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Women at Work in Las Vegas, 1940-1990
The growth of Las Vegas that began in the 1940s brought an influx of both women and men looking to work in the expanding hotel and casino industries. In fact, for the next fifty years the proportion of women in the labor force was greater in Las Vegas than the United States as a whole. Joanne L. Goodwin’s study captures the shifting boundaries of women’s employment in the postwar decades with narratives drawn from the Las Vegas Women Oral History Project. It counters clichéd pictures of women at work in the famed resort city as it explores women’s real strategies for economic survival and success. Their experiences anticipated major trends in post\-World War II labor history: the national migration of workers during and after the war, the growing proportion of women in the labor force, balancing work with family life, the unionization of service workers, and, above all, the desegregation of the labor force by sex and race. These narratives show women in Las Vegas resisting preassigned roles, seeing their work as a testimony of skill, a measure of independence, and a fulfillment of needs. Overall, these stories of women who lived and worked in Las Vegas in the last half of the twentieth century reveal much about the broader transitions for women in America between 1940 and 1990.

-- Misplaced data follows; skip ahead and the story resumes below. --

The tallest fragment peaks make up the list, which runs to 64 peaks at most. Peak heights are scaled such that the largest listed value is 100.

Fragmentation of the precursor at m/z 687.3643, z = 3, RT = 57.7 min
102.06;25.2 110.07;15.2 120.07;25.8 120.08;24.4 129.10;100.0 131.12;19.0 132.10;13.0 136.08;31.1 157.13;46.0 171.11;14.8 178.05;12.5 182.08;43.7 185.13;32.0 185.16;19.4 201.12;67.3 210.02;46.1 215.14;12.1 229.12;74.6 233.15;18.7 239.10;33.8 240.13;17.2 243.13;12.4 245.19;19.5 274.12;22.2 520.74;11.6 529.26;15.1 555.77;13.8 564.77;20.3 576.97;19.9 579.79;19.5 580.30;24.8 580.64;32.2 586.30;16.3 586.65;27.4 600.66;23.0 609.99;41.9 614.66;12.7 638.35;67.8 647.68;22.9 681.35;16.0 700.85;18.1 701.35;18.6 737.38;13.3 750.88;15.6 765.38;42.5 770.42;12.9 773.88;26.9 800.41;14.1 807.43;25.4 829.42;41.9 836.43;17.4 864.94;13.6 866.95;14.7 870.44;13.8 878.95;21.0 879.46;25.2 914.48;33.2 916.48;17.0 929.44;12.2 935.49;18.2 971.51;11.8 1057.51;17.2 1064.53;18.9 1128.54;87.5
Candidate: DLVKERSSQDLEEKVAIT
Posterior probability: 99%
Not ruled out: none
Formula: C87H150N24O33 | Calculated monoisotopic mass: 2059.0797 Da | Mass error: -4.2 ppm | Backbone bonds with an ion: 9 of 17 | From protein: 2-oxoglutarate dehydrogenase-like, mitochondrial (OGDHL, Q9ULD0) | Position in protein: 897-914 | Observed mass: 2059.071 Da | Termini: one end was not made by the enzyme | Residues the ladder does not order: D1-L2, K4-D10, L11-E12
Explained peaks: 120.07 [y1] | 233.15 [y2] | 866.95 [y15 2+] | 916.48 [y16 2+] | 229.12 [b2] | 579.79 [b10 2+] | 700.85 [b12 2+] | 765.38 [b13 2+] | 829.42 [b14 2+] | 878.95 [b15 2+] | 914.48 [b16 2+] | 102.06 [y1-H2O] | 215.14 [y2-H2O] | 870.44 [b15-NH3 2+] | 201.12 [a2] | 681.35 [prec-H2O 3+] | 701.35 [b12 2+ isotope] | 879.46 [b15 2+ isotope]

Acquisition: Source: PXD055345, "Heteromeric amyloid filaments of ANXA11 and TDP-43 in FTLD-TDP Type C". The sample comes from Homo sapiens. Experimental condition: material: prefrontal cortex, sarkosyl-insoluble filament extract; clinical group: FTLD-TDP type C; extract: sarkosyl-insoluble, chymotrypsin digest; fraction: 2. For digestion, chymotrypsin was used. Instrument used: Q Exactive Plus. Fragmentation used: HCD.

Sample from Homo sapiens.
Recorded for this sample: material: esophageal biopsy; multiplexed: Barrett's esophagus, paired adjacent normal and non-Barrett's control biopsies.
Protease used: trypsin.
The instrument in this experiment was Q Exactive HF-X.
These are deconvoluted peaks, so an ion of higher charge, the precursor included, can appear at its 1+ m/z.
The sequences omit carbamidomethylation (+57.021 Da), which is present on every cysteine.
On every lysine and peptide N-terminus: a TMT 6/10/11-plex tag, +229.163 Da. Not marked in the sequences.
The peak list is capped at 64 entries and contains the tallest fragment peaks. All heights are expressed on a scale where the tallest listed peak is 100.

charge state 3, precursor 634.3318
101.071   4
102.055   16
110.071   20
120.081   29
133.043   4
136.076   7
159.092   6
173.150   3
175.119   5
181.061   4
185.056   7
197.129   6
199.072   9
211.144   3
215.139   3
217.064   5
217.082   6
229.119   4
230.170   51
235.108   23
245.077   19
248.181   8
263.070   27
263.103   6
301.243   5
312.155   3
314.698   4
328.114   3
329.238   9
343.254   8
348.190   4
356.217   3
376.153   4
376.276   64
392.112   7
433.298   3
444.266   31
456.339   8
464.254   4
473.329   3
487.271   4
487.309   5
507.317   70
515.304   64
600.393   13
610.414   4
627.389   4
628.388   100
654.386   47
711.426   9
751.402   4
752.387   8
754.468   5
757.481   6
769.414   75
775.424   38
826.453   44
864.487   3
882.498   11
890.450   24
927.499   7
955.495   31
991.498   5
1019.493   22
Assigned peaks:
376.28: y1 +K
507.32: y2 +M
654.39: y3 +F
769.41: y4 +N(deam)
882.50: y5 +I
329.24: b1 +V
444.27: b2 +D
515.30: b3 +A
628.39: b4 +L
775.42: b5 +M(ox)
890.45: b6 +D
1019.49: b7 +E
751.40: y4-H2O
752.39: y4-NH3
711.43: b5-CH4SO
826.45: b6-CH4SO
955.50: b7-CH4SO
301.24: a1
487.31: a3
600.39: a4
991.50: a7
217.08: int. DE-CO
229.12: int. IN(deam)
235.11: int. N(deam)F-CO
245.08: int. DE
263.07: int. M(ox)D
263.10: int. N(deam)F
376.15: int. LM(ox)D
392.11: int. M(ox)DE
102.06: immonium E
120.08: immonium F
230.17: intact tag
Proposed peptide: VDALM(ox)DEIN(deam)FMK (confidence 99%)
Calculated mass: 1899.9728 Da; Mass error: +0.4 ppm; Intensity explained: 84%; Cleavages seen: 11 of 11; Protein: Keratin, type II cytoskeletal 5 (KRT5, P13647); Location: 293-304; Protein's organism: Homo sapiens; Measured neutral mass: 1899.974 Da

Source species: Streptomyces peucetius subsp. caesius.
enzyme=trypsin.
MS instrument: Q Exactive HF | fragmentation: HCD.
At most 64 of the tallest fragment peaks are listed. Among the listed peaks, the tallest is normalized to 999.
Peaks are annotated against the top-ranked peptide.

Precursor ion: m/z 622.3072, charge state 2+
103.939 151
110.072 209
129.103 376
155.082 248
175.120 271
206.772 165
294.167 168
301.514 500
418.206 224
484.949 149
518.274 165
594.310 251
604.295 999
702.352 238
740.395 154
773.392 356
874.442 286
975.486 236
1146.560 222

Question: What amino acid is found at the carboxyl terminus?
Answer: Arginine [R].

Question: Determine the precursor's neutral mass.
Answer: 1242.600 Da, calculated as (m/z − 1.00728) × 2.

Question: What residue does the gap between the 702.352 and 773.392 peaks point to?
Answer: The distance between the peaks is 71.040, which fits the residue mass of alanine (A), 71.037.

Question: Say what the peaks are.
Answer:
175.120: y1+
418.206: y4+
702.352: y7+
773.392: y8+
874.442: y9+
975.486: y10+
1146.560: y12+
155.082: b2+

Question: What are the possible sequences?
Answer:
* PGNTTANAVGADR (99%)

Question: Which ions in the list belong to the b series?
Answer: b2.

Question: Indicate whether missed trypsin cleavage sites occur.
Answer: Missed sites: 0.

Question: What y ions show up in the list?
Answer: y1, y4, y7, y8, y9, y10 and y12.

The delightful and touching stories in Christmas in Nevada tell how Nevadans have celebrated the holiday, from 1858 to the present day. Some are told by well-known Nevadans, such as Samuel Clemens (Mark Twain), Robert Laxalt, and former governors Bob List and Richard Bryan, but much more of the book shows ordinary Nevadans celebrating in diverse ways the wonders of the season. The range of the state’s ethnic and immigrant heritage is showcased by stories of Basque, Mexican American, Native American, and African American celebrations, along with traditions of Italian, German, Danish, and Serbian origin. Some of the more unusual accounts include the story of three miners trapped underground for forty-five days during the Christmas season, Tonopah’s “Nevergreen” tree, and Reno’s Santa Pub Crawl with thousands of costumed revelers. Through extensive research and personal interviews, Patricia D. Cafferata has created a heartwarming collection of stories, guaranteed to be treasured. Whether Santa arrives on a sleigh in a mining camp in Silver Peak, Esmeralda County, or a zip line down Fremont Street, Las Vegas, Christmas in Nevada brings warm memories, excitement, and good cheer.
Working In The Woods
This book traces the interplay of class, gender, and politics in progressive-era Seattle, Washington during the formative period of industrialization and the establishment of a national market economy. With the rapid westward expansion of the capitalist marketplace by the dawn of the 20th century, national political and economic pressures significantly transformed both city and region. Despite the region's vast natural resources, the West had a highly urbanized population, surpassing even that of the industrial Northeast. Westerners celebrated the region's wide-open spaces, and even though a large part of the West's economy was centered in the mines, fields, and forests, most chose to live in the city. Cities thus witnessed the intersection of class, gender, and political reform as residents struggled to